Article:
Article Reference Natural populations of the putative ancient asexual Darwinula stevensoni (Crustacea, Ostracoda) differ in their microbiomes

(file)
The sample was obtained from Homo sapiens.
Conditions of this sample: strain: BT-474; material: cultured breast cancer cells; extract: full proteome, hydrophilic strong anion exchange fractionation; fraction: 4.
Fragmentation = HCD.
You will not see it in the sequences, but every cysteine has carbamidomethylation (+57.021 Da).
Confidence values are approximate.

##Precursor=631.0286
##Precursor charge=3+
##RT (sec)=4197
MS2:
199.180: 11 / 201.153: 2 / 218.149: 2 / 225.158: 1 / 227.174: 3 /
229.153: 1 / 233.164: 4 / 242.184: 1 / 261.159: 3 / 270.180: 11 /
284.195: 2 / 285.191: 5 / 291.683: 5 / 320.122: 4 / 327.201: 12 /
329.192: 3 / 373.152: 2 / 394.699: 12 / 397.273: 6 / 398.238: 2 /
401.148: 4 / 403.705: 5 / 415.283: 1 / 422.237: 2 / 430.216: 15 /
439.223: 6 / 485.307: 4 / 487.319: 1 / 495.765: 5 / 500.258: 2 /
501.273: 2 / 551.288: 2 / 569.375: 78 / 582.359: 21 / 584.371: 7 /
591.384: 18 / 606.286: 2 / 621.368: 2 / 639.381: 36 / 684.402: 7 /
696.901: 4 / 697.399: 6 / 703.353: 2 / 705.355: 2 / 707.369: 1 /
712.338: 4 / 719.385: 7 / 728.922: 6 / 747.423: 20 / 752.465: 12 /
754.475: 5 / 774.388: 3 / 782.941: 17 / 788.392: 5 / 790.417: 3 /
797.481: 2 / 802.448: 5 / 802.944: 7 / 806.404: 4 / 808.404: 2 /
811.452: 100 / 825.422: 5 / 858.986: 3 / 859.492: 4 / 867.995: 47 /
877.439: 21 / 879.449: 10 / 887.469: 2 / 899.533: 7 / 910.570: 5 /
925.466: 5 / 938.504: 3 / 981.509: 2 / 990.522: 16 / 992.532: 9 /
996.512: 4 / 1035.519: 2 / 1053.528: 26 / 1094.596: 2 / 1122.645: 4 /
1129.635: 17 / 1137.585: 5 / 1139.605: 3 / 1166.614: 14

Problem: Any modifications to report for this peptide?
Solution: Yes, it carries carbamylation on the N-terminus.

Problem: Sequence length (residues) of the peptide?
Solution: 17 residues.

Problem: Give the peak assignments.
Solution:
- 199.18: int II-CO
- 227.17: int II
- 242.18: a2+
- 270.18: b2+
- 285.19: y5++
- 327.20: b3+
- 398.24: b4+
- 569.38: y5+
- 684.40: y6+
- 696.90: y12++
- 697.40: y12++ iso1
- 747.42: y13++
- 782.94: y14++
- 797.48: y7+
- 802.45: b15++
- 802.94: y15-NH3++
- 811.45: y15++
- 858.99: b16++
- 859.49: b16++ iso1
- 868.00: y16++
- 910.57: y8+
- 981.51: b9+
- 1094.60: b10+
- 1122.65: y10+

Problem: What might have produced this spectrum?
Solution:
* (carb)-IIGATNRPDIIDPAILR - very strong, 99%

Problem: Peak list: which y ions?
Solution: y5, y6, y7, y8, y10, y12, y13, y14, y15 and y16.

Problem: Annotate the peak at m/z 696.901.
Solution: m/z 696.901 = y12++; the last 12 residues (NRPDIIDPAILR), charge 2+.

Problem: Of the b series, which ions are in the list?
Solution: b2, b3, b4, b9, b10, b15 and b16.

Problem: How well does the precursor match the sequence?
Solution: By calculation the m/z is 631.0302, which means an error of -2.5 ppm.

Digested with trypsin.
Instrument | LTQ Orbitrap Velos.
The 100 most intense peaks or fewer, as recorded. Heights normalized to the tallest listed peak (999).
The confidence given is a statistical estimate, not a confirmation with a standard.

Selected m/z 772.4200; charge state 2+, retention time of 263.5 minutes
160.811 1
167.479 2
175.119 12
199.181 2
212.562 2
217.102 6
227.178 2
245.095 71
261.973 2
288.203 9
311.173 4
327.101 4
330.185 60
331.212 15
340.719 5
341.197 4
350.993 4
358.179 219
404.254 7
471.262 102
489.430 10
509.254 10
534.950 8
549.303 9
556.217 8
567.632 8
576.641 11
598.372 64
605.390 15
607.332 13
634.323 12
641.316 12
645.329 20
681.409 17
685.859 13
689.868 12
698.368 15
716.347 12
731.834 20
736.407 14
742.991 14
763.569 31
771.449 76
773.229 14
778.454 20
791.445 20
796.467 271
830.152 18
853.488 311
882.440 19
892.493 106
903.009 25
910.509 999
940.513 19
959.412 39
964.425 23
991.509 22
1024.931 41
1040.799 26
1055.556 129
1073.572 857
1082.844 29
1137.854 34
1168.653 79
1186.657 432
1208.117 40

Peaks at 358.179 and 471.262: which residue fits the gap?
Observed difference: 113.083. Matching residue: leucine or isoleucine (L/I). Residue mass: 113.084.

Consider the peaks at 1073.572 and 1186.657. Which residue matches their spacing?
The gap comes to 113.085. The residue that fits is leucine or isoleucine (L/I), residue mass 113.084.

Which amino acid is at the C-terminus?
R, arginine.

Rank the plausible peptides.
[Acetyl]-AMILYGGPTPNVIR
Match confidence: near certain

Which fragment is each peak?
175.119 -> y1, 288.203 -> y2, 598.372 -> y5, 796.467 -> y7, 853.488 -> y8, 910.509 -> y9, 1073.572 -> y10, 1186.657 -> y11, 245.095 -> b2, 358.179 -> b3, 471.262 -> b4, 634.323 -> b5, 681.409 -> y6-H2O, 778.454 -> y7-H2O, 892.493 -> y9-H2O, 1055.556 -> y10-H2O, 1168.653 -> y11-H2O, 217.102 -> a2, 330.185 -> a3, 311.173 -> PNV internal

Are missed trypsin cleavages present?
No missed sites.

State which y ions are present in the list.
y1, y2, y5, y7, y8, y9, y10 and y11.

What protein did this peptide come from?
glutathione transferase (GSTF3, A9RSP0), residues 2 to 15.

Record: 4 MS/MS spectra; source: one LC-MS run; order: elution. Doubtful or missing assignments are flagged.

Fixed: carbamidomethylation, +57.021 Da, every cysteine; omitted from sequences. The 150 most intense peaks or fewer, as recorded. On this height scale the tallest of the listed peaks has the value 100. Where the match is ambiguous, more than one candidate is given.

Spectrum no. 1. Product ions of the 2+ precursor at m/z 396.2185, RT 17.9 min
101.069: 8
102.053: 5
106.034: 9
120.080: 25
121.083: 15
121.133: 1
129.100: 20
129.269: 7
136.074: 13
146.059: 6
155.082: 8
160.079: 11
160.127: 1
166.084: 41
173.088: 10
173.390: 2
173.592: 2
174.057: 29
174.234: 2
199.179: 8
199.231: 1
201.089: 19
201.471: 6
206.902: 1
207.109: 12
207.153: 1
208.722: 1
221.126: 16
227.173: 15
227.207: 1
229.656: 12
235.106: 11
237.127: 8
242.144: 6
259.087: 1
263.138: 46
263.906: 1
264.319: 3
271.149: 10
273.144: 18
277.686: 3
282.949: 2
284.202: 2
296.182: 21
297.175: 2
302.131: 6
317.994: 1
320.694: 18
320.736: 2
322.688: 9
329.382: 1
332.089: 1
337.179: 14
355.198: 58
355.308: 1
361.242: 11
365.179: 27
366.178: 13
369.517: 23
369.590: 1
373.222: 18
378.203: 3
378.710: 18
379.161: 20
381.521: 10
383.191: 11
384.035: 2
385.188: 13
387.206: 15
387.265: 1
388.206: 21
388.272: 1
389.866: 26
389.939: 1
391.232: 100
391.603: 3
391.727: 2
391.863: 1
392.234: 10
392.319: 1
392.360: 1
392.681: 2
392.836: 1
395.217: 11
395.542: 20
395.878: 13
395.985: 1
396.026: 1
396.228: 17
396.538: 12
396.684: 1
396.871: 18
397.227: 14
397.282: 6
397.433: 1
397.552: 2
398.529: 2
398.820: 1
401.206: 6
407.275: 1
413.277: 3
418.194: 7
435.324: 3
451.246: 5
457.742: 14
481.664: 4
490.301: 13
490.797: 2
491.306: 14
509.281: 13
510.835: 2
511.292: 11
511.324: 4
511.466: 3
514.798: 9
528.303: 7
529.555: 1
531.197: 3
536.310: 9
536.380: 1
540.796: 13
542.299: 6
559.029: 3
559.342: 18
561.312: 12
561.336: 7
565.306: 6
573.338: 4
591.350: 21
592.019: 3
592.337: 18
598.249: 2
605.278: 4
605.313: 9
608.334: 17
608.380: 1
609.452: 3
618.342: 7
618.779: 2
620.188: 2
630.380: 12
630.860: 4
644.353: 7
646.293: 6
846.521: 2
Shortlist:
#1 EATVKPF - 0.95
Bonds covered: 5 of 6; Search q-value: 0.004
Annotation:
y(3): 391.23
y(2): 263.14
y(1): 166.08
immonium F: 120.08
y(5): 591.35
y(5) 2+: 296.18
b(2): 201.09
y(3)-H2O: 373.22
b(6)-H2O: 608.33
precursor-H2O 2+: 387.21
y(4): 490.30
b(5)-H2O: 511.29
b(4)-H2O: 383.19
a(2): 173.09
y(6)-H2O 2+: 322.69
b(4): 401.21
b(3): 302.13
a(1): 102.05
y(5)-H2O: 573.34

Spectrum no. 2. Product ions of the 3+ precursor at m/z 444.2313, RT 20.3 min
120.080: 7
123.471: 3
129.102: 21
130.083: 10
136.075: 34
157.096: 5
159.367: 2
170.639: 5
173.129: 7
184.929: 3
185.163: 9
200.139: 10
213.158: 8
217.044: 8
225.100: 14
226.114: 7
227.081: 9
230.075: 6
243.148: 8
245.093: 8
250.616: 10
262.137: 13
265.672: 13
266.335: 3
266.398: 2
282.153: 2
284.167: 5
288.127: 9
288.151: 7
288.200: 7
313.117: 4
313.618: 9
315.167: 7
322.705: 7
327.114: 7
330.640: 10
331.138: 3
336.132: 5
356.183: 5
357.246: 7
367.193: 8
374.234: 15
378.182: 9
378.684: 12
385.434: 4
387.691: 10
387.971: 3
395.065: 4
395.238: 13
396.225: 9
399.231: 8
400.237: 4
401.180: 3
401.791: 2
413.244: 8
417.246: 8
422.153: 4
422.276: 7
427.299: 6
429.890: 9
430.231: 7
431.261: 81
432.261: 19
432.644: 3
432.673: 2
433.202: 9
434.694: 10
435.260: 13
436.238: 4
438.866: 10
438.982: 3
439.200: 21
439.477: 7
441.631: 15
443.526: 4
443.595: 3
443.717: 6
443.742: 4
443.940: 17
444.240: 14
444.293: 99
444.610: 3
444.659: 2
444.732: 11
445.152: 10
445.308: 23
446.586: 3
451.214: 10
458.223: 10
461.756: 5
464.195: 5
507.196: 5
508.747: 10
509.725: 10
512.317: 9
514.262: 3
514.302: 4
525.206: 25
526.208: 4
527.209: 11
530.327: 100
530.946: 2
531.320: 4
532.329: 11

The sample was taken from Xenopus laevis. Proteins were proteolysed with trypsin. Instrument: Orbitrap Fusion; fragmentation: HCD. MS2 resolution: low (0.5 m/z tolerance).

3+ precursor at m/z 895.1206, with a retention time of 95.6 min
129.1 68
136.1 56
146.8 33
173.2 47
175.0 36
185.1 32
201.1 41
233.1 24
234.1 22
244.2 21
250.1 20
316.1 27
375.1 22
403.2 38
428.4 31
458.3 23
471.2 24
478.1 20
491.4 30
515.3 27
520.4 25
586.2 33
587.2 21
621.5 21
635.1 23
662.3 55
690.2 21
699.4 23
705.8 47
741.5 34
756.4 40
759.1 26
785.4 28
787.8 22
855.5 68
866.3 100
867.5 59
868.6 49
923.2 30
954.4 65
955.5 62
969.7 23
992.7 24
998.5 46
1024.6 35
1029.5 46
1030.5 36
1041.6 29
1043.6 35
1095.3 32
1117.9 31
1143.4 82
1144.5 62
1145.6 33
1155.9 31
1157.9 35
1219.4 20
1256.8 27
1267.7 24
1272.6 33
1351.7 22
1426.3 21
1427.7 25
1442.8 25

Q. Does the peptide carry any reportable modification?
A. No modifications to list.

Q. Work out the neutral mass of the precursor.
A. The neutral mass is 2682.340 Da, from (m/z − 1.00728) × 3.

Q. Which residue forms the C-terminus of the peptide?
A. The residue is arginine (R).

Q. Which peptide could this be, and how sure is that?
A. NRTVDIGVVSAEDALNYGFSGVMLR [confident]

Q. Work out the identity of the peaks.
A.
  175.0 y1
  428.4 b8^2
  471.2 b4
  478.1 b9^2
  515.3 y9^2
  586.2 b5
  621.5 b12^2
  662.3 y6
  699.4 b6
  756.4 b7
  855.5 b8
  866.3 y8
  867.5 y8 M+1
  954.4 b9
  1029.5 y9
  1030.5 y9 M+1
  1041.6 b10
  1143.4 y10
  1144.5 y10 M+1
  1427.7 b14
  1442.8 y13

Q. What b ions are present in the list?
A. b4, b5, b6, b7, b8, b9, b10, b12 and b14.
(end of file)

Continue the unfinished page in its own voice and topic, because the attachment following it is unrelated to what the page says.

Although ostracods are important components in aquatic ecosystems, little is known about their microbiomes. Here, we analyzed the microbiomes of the putative ancient asexual ostracod species, Darwinula stevensoni, in three natural populations from different freshwater habitats in the UK, Belgium, and Spain. We applied high-throughput amplicon sequencing approaches to analyze the V3–V4 part of the bacterial 16S rRNA region. We tested for host-specific microbiomes by comparing bacterial assemblages of ostracods with those of sediment and water samples from the same locations. Around 2,200 Amplicon Sequence Variants (ASVs) were identified from ostracod samples with universal primers and 1,700 ASVs with endosymbiotic-specific primers, illustrating a high microbiome diversity in D. stevensoni. Most bacterial taxa were unique to the microbiome of D. stevensoni as compared to other freshwater invertebrates and to non-marine ostracods. Alpha diversity of ostracod microbiomes did not differ significantly between the three populations, but PERMANOVA detected significant differences in bacterial compositions. Microbiomes varied highly among ostracod specimens from the same population. Possible factors shaping ostracod microbiomes could be latitude, food, age, and environmental variables. Preliminary functionality analyses showed that Darwinula-specific microbiomes contribute to lipid, carbohydrate, nucleotide, and amino acid metabolic processes and the synthesis of co-factors and vitamins.